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Gun Rights Groups, GOP, Some Democrats Fighting Obama's 10-Point Gun Plan
Updated January 7, 2016 5:39 AM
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(WASHINGTON) - President Barack Obama's plan to strengthen controls on guns in the U.S. is meeting swift resistance from gun rights groups, Republicans and even a few Democrats who say it's up to Congress to enact new policies on firearms. Yet the overall effect on gun violence could prove to be relatively small.

The Associated Press answers some questions and answers about Obama's presidential actions on gun control:

What action is President Obama taking?

Obama announced a 10-point plan to try to keep guns from people who shouldn't have them. The centerpiece is new federal guidance that seeks to clarify who is "in the business" of selling firearms and has to get a federal license.

Licensed dealers must run background checks on prospective buyers, but private sellers don't. Obama is aiming to narrow that loophole so that more firearms sold at gun shows, flea markets or online are subject to background checks.

Other steps include 230 new examiners the FBI will hire to process background checks. And Obama is directing federal agencies to research smart gun technology to reduce accidental shootings and asking Congress for $500 million for mental health care. Further steps aim to better track lost guns and prevent trusts or corporations from buying dangerous weapons without background checks.

I sell a few guns from time to time. Do I need to register?

There's no cut-and-dry answer.

The new guidance says if your "principal motive" is profit, you're a dealer, but if you occasionally sell guns from your personal collection, you're not. Someone who only sells at gun shows or online can still be a dealer.

There's no specific number of guns that triggers a requirement to register. But the Justice Department is warning sellers that courts have convicted people for dealing without a license even when they've sold as few as two guns.

It's up to individuals to look at the guidance and determine whether they need a license. The penalties for making the wrong call are steep: up to five years in prison and a fine of up to $250,000 for those who deal firearms without a license. If you're not sure, you can contact the Bureau of Alcohol, Tobacco, Firearms and Explosives.

Would This Have Stopped Recent Mass Shootings?

Probably not.

An Associated Press review shows that Obama's executive actions would have had no impact in keeping weapons from suspects in several of the deadliest incidents, including Newtown, Connecticut; San Bernardino, California; and Aurora, Colorado. The shooters in Newtown and San Bernardino, for example, used weapons purchased by other people.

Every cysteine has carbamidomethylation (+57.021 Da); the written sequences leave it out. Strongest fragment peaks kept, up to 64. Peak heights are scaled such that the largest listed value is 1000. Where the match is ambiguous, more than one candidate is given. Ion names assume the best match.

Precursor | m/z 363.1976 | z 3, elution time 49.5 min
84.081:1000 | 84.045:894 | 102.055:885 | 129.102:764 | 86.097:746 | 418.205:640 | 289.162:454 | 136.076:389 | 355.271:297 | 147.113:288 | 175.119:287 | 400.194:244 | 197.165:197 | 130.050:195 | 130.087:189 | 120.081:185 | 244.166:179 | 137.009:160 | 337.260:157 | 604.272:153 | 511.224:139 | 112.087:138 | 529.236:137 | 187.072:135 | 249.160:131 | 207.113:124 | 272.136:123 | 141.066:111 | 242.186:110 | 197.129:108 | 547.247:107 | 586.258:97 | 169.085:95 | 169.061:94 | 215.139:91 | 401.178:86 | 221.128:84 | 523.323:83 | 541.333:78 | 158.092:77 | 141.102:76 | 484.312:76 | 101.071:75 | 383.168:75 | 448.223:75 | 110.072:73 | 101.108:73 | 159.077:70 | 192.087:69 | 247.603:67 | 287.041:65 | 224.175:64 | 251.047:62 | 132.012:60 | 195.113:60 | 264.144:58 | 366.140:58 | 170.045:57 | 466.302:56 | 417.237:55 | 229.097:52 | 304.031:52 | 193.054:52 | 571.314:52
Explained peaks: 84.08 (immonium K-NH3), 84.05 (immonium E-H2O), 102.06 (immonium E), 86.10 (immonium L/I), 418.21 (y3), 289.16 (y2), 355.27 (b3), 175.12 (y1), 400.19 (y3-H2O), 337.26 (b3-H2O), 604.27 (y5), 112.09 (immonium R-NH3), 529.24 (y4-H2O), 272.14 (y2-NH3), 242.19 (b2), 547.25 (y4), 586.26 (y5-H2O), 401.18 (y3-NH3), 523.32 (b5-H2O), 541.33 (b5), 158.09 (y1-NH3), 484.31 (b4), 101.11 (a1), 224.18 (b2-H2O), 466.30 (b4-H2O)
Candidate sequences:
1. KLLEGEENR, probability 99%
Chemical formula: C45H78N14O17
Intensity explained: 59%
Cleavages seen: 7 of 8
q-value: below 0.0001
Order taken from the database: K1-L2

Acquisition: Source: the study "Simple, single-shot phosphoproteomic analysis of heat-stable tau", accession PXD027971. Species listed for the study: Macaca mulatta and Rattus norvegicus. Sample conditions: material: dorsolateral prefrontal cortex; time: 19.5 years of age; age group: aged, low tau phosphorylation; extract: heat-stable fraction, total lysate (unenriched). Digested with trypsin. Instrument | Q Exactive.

Obama's actions could potentially reduce other gun deaths -- especially suicides, which cause two-thirds of gun deaths. But it's unclear whether the steps will significantly curb unregulated gun sales.

Millions of guns are sold annually in informal settings outside of gun shops, including many through private sales arranged online. The Obama administration acknowledged it couldn't quantify how many gun sales would be newly subjected to background checks. Nor could it say how many currently unregistered gun sellers would have to obtain a license.

Why Now?

Obama is running out of time. With barely a year left in his presidency, he has to act quickly to roll out new policies, especially if he wants them to become ingrained and harder to rescind when the next president takes over.

After the Newtown shooting, Obama in 2013 sought far-reaching, bipartisan legislation that went beyond background checks to ban certain assault-style weapons and cap the size of ammunition clips. When the effort collapsed in the Senate, the White House said it was working to identify every legal step he could take on his own.

But a more recent spate of gun-related atrocities, including in San Bernardino, California, spurred the administration to give the issue another look.

Can the President do this alone?

Obama says he can. Republicans and gun rights advocates say he can't.

The White House says Obama is acting fully within his legal authority, by clarifying existing laws that Congress has already passed. It's an argument Obama has used before when opposition in Congress has led him to take sweeping executive action on immigration, climate change and other issues.

Still, Obama readily concedes the executive steps will be challenged in court. One likely option for opponents is to challenge Obama's authority to define what it means to be "engaged in the business" of selling guns, since that definition isn't laid out in the law.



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